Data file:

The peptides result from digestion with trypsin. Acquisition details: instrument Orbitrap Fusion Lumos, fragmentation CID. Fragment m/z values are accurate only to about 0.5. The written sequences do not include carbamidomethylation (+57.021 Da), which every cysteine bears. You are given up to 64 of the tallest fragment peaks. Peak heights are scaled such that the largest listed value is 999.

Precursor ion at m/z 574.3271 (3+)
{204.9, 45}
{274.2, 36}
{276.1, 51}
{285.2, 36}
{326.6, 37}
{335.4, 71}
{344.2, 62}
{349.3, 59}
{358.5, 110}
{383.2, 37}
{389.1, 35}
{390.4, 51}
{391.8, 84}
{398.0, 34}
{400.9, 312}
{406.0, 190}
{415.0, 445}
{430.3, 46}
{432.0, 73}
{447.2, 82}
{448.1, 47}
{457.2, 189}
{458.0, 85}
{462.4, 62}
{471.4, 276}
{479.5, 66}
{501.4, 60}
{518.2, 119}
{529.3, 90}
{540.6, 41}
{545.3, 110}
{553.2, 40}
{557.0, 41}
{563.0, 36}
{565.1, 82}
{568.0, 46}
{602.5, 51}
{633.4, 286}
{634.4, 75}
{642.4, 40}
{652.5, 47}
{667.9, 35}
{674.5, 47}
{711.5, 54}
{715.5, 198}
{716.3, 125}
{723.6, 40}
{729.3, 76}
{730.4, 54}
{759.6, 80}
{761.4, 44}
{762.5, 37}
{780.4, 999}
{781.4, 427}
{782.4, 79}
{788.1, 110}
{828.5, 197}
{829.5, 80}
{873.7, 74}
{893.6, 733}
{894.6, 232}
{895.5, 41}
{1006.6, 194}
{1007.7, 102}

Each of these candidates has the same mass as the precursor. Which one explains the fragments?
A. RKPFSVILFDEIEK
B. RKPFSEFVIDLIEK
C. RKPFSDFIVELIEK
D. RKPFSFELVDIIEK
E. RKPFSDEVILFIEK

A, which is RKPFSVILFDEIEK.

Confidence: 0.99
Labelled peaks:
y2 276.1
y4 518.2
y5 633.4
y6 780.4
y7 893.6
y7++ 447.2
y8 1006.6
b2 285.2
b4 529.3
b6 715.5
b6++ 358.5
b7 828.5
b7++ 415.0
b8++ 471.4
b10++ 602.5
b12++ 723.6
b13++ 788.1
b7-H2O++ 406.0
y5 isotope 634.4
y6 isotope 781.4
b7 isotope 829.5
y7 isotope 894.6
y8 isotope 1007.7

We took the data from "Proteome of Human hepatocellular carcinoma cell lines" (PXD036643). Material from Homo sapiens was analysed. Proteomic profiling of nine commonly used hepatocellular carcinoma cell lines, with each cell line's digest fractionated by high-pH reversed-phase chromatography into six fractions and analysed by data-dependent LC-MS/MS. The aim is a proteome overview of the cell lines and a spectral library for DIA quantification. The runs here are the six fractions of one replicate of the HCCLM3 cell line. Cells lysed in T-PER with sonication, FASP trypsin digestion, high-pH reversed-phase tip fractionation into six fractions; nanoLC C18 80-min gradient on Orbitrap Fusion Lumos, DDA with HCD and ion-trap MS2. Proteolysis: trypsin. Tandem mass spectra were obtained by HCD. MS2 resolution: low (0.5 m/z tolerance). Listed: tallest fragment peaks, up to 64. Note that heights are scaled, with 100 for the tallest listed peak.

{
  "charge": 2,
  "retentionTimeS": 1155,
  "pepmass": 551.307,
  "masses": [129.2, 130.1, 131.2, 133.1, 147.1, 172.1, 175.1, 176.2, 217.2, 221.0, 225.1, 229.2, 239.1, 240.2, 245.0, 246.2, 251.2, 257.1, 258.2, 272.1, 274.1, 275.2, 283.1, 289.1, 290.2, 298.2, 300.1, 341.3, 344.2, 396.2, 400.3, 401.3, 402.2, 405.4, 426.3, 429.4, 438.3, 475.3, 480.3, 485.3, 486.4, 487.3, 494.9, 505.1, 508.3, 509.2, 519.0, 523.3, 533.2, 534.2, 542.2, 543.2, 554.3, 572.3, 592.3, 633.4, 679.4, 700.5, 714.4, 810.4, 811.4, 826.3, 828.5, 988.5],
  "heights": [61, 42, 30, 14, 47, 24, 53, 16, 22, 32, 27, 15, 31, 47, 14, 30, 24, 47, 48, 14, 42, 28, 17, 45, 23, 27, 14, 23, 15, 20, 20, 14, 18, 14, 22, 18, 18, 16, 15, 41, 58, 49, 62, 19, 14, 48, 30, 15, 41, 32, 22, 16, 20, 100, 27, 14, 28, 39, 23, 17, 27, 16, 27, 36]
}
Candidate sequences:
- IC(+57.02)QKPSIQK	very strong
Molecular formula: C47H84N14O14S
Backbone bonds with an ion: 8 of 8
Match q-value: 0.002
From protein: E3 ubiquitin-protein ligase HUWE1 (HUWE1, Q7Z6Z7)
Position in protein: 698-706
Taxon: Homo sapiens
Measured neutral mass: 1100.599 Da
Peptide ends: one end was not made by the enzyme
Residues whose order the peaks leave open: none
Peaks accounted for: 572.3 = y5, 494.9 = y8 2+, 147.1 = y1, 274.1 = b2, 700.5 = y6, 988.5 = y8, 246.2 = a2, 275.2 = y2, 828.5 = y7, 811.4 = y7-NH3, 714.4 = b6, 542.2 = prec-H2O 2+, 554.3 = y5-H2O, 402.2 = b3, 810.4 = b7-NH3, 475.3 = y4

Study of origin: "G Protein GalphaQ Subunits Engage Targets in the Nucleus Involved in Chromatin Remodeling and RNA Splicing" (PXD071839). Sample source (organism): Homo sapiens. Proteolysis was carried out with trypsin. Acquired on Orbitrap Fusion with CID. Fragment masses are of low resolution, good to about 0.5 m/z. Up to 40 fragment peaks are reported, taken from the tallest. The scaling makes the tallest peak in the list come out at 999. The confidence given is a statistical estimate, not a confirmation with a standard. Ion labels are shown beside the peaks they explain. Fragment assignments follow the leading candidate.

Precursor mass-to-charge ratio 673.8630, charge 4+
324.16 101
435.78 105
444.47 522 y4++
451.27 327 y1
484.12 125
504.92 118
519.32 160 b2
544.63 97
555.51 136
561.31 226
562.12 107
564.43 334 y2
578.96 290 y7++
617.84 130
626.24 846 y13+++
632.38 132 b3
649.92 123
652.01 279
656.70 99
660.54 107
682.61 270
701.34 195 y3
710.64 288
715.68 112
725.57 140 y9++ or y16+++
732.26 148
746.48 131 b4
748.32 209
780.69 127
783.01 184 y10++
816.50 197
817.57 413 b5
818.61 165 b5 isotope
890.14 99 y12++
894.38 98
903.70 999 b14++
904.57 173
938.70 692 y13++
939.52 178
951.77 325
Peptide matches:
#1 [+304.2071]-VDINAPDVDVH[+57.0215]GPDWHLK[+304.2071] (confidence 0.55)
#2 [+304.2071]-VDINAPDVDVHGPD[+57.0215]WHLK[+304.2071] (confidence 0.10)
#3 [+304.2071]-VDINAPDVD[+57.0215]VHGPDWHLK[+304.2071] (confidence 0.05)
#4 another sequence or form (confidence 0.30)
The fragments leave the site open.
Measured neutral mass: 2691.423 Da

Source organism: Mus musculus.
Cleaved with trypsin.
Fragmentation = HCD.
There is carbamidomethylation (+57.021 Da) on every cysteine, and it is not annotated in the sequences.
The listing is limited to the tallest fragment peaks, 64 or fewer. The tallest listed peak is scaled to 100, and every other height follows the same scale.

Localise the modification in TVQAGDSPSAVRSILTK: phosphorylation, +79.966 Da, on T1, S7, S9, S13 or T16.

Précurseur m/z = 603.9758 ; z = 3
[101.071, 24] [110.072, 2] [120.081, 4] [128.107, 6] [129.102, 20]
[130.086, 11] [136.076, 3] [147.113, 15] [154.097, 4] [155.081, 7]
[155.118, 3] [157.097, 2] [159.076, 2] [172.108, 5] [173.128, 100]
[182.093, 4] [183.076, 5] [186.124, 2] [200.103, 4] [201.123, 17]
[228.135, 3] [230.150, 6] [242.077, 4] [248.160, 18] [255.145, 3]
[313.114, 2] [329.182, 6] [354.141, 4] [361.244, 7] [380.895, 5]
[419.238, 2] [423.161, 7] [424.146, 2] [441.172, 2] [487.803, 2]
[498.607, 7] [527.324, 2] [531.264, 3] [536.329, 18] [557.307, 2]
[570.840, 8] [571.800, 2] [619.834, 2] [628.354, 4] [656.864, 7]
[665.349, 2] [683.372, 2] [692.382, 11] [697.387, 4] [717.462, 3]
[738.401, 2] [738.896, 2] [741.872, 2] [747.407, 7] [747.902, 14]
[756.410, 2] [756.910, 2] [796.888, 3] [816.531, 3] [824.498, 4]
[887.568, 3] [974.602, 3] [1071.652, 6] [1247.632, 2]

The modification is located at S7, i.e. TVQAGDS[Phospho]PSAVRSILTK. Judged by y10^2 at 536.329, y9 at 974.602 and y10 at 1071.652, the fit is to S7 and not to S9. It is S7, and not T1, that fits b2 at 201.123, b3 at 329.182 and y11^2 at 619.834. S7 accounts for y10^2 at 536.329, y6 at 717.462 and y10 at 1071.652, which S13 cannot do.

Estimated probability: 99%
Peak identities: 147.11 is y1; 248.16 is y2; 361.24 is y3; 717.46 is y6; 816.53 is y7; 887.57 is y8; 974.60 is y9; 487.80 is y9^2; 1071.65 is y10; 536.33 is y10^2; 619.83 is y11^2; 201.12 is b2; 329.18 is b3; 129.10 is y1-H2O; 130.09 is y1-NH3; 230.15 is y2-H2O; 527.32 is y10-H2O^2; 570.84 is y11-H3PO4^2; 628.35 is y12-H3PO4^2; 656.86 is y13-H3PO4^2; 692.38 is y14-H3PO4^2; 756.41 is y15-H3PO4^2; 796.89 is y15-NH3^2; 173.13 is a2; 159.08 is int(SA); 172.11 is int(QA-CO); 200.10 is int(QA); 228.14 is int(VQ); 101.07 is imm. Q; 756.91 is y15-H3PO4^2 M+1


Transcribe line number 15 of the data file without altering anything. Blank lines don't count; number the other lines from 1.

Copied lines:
{391.8, 84}